This is a special notice for women who are pregnant or may become pregnant soon and are planning to visit a place where Zika virus outbreaks have been seen.
Zika virus is a germ that is spread to people through mosquito bites. Outbreaks of Zika have occurred in Africa and in South America, Central America, the Pacific Islands and the Caribbean. Specific places where Zika cases have been seen include Brazil, Barbados, Cape Verde, Colombia, El Salvador, Guadeloupe, Haiti, Honduras and Puerto Rico. It is likely that outbreaks will spread to new countries. Zika virus is not currently found in the United States. However, cases of Zika have been reported in returning travelers from places where infection has occurred. For complete, up-to-date information on where Zika virus has been found, visit: http://www.cdc.gov/zika/geo/index.html or ask your doctor.
Who is at risk of being infected?
Anyone who is living in or traveling to an area where Zika virus is found can be infected with the virus. For most people, Zika virus does not cause serious illness. The major reason we worry about Zika virus is that cases of microcephaly (small head and brain size) and other poor pregnancy outcomes have been reported in babies of mothers who had the virus while pregnant. More studies are planned to tell us about the risks of Zika virus infection during pregnancy. But for now, US health officials recommend that:
- Pregnant women in any trimester should consider postponing travel to the areas where Zika virus has been seen.
- Pregnant women who do travel to one of these areas should talk to their health care provider. In addition, they should take extra care to avoid mosquito bites during the trip.
- Women trying to become pregnant should talk to their healthcare provider before traveling to these areas and should avoid mosquito bites during the trip.
Zika virus is spread to people mainly through the bite of an infected Aedes species mosquito. Mosquitoes become infected when they feed on a person already infected with the virus. Infected mosquitoes can then spread the virus to other people through bites. These mosquitoes typically lay eggs in and near standing water in things like buckets, bowls, animal dishes, flower pots and vases. They are daytime biters. In rare cases, the Zika virus can be spread from mother to child during pregnancy or around the time of birth. A mother already infected with the virus near the time of delivery can pass on the virus to her newborn around the time of birth, but this is rare. There are currently no reports of infants getting Zika virus through breastfeeding. In theory, Zika virus could be spread through blood transfusion. However, to date, there are no known reports of this. There has been one report of possible spread of the virus through sexual contact.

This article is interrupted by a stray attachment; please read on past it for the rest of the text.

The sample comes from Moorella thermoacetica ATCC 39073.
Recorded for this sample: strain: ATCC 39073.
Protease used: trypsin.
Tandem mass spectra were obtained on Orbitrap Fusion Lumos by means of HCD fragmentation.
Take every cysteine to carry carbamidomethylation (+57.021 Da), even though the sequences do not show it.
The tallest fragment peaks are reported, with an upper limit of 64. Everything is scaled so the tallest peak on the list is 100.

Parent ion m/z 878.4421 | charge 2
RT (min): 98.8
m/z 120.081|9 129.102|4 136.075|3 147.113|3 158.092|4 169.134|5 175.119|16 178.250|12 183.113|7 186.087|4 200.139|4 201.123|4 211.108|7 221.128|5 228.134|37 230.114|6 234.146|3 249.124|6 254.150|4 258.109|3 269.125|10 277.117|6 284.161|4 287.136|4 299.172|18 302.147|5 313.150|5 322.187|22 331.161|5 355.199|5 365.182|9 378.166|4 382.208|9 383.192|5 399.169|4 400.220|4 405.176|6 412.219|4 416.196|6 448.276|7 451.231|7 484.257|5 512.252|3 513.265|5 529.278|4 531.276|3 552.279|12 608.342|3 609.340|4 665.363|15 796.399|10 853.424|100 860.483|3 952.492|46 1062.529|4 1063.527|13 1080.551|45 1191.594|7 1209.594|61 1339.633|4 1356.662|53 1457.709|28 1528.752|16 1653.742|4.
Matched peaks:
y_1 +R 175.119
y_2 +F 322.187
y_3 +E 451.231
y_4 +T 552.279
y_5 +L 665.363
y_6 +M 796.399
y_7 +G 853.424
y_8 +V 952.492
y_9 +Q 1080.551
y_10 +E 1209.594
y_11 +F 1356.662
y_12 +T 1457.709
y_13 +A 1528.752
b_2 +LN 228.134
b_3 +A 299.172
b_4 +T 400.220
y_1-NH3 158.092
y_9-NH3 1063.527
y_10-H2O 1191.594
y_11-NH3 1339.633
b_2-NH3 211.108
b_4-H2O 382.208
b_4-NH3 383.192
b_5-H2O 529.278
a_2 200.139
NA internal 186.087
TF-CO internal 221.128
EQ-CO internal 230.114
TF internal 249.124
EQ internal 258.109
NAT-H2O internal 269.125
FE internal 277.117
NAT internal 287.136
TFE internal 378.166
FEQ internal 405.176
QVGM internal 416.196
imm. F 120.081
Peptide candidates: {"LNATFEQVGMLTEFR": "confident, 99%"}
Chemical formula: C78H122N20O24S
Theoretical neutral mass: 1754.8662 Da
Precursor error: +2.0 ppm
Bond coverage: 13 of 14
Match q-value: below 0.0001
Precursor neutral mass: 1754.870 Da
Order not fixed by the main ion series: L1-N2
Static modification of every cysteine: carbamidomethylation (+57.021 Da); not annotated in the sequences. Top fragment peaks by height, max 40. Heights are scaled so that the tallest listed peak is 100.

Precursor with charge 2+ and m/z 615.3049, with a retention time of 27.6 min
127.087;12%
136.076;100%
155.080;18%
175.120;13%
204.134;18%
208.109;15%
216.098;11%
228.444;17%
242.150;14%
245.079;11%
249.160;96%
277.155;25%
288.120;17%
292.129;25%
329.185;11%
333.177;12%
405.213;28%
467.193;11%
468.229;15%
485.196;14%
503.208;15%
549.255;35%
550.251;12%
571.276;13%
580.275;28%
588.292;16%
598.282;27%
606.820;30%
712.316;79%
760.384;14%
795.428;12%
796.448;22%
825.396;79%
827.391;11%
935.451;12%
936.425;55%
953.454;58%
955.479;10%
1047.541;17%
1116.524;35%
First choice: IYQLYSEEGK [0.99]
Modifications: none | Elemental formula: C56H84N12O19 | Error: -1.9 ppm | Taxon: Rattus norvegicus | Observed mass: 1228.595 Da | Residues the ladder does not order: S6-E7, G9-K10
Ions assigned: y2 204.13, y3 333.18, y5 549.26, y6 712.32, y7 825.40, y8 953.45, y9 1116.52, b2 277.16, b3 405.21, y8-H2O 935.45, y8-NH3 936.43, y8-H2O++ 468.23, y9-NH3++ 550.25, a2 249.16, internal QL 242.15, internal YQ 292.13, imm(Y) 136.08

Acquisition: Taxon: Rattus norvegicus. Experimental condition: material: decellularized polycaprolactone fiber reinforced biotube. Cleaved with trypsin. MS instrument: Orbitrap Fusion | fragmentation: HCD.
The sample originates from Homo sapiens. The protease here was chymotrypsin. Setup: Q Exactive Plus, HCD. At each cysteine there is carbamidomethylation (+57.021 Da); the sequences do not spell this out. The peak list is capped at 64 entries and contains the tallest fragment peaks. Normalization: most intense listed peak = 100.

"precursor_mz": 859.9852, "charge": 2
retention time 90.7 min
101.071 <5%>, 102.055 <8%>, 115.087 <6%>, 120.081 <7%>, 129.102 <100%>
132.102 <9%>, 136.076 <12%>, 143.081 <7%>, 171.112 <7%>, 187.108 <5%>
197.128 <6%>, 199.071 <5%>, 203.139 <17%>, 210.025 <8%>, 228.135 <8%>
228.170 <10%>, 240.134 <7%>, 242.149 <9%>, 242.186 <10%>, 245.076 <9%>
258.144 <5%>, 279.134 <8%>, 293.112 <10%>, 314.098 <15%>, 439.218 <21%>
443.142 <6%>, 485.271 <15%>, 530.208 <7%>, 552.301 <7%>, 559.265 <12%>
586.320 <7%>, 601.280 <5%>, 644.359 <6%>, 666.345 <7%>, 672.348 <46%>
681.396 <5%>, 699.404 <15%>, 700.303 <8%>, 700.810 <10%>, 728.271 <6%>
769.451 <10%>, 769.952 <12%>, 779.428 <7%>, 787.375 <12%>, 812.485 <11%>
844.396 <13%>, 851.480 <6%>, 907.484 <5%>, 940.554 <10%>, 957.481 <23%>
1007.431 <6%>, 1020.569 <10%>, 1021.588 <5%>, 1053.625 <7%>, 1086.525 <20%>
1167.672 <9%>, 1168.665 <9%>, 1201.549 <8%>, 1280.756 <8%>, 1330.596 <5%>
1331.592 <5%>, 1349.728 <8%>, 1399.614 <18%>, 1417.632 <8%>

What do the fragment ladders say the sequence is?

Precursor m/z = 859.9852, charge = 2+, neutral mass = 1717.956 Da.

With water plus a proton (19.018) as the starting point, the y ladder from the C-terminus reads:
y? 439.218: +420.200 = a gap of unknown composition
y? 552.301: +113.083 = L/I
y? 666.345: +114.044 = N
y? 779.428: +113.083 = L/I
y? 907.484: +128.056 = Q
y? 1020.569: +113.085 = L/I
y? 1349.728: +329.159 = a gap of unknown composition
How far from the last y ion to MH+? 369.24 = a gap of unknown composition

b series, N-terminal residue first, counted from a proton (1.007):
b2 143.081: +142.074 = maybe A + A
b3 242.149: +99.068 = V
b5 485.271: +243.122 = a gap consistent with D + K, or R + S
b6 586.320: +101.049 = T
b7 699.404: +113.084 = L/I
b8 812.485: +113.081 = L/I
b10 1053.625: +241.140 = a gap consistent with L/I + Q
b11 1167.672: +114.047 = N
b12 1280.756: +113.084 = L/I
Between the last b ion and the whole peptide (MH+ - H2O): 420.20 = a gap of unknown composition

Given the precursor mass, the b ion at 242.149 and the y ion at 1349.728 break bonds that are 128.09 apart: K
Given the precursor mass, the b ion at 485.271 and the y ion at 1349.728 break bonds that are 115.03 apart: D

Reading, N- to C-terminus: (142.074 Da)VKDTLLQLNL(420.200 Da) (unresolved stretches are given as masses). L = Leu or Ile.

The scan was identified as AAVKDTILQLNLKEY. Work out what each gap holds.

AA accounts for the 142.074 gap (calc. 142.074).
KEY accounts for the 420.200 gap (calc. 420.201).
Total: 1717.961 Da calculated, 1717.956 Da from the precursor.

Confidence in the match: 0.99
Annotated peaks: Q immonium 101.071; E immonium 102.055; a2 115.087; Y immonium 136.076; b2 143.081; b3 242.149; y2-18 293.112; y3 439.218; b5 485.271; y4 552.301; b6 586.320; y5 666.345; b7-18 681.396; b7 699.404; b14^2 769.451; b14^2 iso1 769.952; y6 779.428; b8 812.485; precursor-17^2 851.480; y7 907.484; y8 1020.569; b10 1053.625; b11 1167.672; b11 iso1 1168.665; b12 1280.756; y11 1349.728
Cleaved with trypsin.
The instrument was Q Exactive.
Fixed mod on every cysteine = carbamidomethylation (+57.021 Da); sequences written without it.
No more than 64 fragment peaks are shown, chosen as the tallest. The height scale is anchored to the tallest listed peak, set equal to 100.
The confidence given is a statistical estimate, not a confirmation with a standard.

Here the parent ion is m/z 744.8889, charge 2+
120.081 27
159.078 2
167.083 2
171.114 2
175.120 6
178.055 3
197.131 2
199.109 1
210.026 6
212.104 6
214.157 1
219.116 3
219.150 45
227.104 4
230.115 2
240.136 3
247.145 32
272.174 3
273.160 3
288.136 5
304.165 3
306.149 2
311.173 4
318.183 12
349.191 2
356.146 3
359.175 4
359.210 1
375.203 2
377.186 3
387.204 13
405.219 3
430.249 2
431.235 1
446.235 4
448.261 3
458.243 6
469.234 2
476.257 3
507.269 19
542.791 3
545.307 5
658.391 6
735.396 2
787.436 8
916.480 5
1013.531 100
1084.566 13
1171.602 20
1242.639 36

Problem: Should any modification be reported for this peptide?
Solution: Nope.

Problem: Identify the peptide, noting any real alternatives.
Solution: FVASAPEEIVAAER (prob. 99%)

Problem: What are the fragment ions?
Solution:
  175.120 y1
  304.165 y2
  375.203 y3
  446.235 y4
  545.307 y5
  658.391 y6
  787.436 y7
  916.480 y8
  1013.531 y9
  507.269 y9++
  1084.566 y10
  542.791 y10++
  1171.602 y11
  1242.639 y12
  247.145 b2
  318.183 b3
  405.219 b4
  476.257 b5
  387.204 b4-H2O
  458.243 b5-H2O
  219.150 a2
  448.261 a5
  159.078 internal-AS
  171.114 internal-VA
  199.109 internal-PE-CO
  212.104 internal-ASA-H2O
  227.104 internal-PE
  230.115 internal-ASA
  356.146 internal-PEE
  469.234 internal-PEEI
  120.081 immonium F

How can Zika virus be prevented?
What are the symptoms of Zika virus?
About 1 in 5 people infected with Zika virus may develop symptoms. The most common symptoms are fever, rash, joint pain, and red eye. The illness is usually mild with symptoms lasting from several days to a week. Severe disease requiring hospitalization is uncommon.
How is Zika virus diagnosed?
If you develop the symptoms described above and have recently traveled to areas with Zika outbreaks, see your healthcare provider. Your healthcare provider may order blood tests to look for Zika.
How is Zika virus treated?
There is currently no specific treatment for Zika virus. Proper care can help relieve symptoms, including getting plenty of rest, drinking fluids to prevent dehydration, and medication to reduce fever and pain, including acetaminophen, or paracetamol. Aspirin, ibuprofen, naproxen and other non- steroidal anti-inflammatory drugs (NSAIDs) should be avoided until dengue can be ruled out to reduce the risk of bleeding.
There is no vaccine to prevent Zika. Travelers can avoid infection by taking steps to prevent mosquito bites:
- Use a mosquito repellent. Repellents approved by the EPA include those containing DEET, oil of lemon eucalyptus, Picaridin or IR3535. Read the directions on the product label to find out about precautions that need to be taken and how long the product is effective.
- If you use a product containing DEET, do not use concentrations of more than 30% DEET. Apply DEET to exposed skin (not eyes or mouth) and on clothes, but do not use on open cuts or wounds. Do not apply underneath clothes.
- Do not let children apply repellents to themselves. Apply the repellent to your hands and rub it on the child. Do not apply repellents to children's eyes, mouth, or hands and use cautiously around ears. Do not apply DEET on infants (mosquito netting can be used over infant carriers) or oil of lemon eucalyptus on children under 3 years of age.
- When weather permits, wear protective clothing such as long sleeved shirts, long pants, and socks.
- Use air conditioning or window/door screens to keep mosquitoes outside. If needed, sleep under a mosquito bed net.
- Containers: Turn over or cover unused flower pots, buckets, garbage cans, and wheelbarrows. Change water in birdbaths once a week.
- Gutters: Remove leaves and other debris that can clog gutters and trap water.
- Pools: Cover unused swimming pools and turn over kiddie pools when not in use. Be sure to keep swimming pool covers clear of leaves and water. Keep large pools treated and circulating.
- Old Tires: Cover or dispose of them. They are a favorite mosquito-breeding site.